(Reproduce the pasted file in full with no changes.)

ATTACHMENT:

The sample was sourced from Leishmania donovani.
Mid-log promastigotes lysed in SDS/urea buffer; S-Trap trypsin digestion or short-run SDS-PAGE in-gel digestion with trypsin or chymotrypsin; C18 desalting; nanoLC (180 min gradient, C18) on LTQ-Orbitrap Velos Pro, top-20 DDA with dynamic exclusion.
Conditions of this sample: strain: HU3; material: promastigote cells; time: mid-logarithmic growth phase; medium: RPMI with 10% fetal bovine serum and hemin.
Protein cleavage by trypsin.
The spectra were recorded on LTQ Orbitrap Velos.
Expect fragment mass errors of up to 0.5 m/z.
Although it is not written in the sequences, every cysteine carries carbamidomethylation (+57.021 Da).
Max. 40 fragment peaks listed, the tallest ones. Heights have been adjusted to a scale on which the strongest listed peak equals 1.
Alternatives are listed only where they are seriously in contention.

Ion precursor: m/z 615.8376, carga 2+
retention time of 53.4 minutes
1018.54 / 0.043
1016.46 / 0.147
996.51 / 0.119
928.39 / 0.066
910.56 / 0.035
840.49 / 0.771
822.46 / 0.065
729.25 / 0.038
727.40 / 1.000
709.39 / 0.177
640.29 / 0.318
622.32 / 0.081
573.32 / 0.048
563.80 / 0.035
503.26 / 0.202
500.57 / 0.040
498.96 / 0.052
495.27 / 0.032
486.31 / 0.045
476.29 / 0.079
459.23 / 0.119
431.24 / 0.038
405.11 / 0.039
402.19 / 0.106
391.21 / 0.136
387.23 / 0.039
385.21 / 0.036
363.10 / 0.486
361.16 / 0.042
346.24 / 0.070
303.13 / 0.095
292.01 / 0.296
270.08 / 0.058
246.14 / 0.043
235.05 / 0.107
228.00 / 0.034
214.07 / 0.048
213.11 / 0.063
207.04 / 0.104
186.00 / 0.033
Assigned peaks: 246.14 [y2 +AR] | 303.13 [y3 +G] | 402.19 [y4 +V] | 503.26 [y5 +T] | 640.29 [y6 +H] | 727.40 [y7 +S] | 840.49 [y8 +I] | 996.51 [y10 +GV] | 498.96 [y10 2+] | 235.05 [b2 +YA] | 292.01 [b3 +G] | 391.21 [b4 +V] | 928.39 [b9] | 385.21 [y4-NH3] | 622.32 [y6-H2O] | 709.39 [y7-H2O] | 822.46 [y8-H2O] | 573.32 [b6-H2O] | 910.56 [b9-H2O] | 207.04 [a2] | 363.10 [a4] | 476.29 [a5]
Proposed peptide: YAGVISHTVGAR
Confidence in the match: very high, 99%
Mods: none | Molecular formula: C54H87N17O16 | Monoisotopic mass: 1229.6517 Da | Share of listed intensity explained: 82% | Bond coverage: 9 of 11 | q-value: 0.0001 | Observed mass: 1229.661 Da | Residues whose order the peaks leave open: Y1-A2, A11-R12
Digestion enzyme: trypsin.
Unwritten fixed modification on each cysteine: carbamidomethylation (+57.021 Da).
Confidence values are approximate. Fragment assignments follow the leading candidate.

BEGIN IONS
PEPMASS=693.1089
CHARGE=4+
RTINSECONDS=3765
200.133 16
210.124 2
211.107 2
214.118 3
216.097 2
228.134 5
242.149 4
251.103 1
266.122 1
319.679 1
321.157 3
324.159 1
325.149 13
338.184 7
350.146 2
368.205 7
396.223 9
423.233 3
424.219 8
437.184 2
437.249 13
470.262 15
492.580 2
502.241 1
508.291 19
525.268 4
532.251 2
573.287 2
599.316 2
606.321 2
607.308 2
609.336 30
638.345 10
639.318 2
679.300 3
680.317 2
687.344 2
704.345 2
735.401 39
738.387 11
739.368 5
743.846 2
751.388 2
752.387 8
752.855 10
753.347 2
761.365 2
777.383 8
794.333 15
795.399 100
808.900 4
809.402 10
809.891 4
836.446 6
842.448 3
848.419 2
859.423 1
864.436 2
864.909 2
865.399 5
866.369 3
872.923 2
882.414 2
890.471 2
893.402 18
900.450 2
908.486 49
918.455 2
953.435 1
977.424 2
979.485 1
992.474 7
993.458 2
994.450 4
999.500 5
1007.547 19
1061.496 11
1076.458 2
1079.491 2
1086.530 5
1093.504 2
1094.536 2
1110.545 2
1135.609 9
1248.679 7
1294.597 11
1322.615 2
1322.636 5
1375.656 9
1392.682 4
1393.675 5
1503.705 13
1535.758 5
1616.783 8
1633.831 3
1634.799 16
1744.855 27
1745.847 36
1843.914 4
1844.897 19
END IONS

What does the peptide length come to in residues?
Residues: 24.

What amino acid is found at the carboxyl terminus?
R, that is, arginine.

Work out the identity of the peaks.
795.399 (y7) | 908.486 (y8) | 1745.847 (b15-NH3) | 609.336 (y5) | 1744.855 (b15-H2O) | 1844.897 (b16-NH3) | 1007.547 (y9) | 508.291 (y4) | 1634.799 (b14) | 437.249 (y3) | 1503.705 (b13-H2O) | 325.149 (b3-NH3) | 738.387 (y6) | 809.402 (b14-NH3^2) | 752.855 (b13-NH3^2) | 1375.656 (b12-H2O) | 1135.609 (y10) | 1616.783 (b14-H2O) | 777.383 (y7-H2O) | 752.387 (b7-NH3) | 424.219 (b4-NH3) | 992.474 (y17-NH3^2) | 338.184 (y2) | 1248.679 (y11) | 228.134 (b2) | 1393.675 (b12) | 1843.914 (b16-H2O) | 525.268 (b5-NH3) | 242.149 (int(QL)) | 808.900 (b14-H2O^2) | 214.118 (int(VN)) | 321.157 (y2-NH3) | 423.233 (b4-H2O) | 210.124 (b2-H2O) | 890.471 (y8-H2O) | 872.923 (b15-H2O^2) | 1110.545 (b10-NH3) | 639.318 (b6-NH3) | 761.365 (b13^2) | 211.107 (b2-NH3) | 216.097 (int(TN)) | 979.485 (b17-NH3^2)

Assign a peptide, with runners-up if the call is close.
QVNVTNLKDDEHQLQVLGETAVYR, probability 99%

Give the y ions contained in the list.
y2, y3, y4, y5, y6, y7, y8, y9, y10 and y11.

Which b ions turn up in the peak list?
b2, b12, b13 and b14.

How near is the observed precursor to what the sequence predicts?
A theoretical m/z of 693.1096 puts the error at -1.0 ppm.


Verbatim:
The sample was sourced from Leishmania donovani.
Mid-log promastigotes lysed in SDS/urea buffer; S-Trap trypsin digestion or short-run SDS-PAGE in-gel digestion with trypsin or chymotrypsin; C18 desalting; nanoLC (180 min gradient, C18) on LTQ-Orbitrap Velos Pro, top-20 DDA with dynamic exclusion.
Conditions of this sample: strain: HU3; material: promastigote cells; time: mid-logarithmic growth phase; medium: RPMI with 10% fetal bovine serum and hemin.
Protein cleavage by trypsin.
The spectra were recorded on LTQ Orbitrap Velos.
Expect fragment mass errors of up to 0.5 m/z.
Although it is not written in the sequences, every cysteine carries carbamidomethylation (+57.021 Da).
Max. 40 fragment peaks listed, the tallest ones. Heights have been adjusted to a scale on which the strongest listed peak equals 1.
Alternatives are listed only where they are seriously in contention.

Ion precursor: m/z 615.8376, carga 2+
retention time of 53.4 minutes
1018.54 / 0.043
1016.46 / 0.147
996.51 / 0.119
928.39 / 0.066
910.56 / 0.035
840.49 / 0.771
822.46 / 0.065
729.25 / 0.038
727.40 / 1.000
709.39 / 0.177
640.29 / 0.318
622.32 / 0.081
573.32 / 0.048
563.80 / 0.035
503.26 / 0.202
500.57 / 0.040
498.96 / 0.052
495.27 / 0.032
486.31 / 0.045
476.29 / 0.079
459.23 / 0.119
431.24 / 0.038
405.11 / 0.039
402.19 / 0.106
391.21 / 0.136
387.23 / 0.039
385.21 / 0.036
363.10 / 0.486
361.16 / 0.042
346.24 / 0.070
303.13 / 0.095
292.01 / 0.296
270.08 / 0.058
246.14 / 0.043
235.05 / 0.107
228.00 / 0.034
214.07 / 0.048
213.11 / 0.063
207.04 / 0.104
186.00 / 0.033
Assigned peaks: 246.14 [y2 +AR] | 303.13 [y3 +G] | 402.19 [y4 +V] | 503.26 [y5 +T] | 640.29 [y6 +H] | 727.40 [y7 +S] | 840.49 [y8 +I] | 996.51 [y10 +GV] | 498.96 [y10 2+] | 235.05 [b2 +YA] | 292.01 [b3 +G] | 391.21 [b4 +V] | 928.39 [b9] | 385.21 [y4-NH3] | 622.32 [y6-H2O] | 709.39 [y7-H2O] | 822.46 [y8-H2O] | 573.32 [b6-H2O] | 910.56 [b9-H2O] | 207.04 [a2] | 363.10 [a4] | 476.29 [a5]
Proposed peptide: YAGVISHTVGAR
Confidence in the match: very high, 99%
Mods: none | Molecular formula: C54H87N17O16 | Monoisotopic mass: 1229.6517 Da | Share of listed intensity explained: 82% | Bond coverage: 9 of 11 | q-value: 0.0001 | Observed mass: 1229.661 Da | Residues whose order the peaks leave open: Y1-A2, A11-R12
Digestion enzyme: trypsin.
Unwritten fixed modification on each cysteine: carbamidomethylation (+57.021 Da).
Confidence values are approximate. Fragment assignments follow the leading candidate.

BEGIN IONS
PEPMASS=693.1089
CHARGE=4+
RTINSECONDS=3765
200.133 16
210.124 2
211.107 2
214.118 3
216.097 2
228.134 5
242.149 4
251.103 1
266.122 1
319.679 1
321.157 3
324.159 1
325.149 13
338.184 7
350.146 2
368.205 7
396.223 9
423.233 3
424.219 8
437.184 2
437.249 13
470.262 15
492.580 2
502.241 1
508.291 19
525.268 4
532.251 2
573.287 2
599.316 2
606.321 2
607.308 2
609.336 30
638.345 10
639.318 2
679.300 3
680.317 2
687.344 2
704.345 2
735.401 39
738.387 11
739.368 5
743.846 2
751.388 2
752.387 8
752.855 10
753.347 2
761.365 2
777.383 8
794.333 15
795.399 100
808.900 4
809.402 10
809.891 4
836.446 6
842.448 3
848.419 2
859.423 1
864.436 2
864.909 2
865.399 5
866.369 3
872.923 2
882.414 2
890.471 2
893.402 18
900.450 2
908.486 49
918.455 2
953.435 1
977.424 2
979.485 1
992.474 7
993.458 2
994.450 4
999.500 5
1007.547 19
1061.496 11
1076.458 2
1079.491 2
1086.530 5
1093.504 2
1094.536 2
1110.545 2
1135.609 9
1248.679 7
1294.597 11
1322.615 2
1322.636 5
1375.656 9
1392.682 4
1393.675 5
1503.705 13
1535.758 5
1616.783 8
1633.831 3
1634.799 16
1744.855 27
1745.847 36
1843.914 4
1844.897 19
END IONS

What does the peptide length come to in residues?
Residues: 24.

What amino acid is found at the carboxyl terminus?
R, that is, arginine.

Work out the identity of the peaks.
795.399 (y7) | 908.486 (y8) | 1745.847 (b15-NH3) | 609.336 (y5) | 1744.855 (b15-H2O) | 1844.897 (b16-NH3) | 1007.547 (y9) | 508.291 (y4) | 1634.799 (b14) | 437.249 (y3) | 1503.705 (b13-H2O) | 325.149 (b3-NH3) | 738.387 (y6) | 809.402 (b14-NH3^2) | 752.855 (b13-NH3^2) | 1375.656 (b12-H2O) | 1135.609 (y10) | 1616.783 (b14-H2O) | 777.383 (y7-H2O) | 752.387 (b7-NH3) | 424.219 (b4-NH3) | 992.474 (y17-NH3^2) | 338.184 (y2) | 1248.679 (y11) | 228.134 (b2) | 1393.675 (b12) | 1843.914 (b16-H2O) | 525.268 (b5-NH3) | 242.149 (int(QL)) | 808.900 (b14-H2O^2) | 214.118 (int(VN)) | 321.157 (y2-NH3) | 423.233 (b4-H2O) | 210.124 (b2-H2O) | 890.471 (y8-H2O) | 872.923 (b15-H2O^2) | 1110.545 (b10-NH3) | 639.318 (b6-NH3) | 761.365 (b13^2) | 211.107 (b2-NH3) | 216.097 (int(TN)) | 979.485 (b17-NH3^2)

Assign a peptide, with runners-up if the call is close.
QVNVTNLKDDEHQLQVLGETAVYR, probability 99%

Give the y ions contained in the list.
y2, y3, y4, y5, y6, y7, y8, y9, y10 and y11.

Which b ions turn up in the peak list?
b2, b12, b13 and b14.

How near is the observed precursor to what the sequence predicts?
A theoretical m/z of 693.1096 puts the error at -1.0 ppm.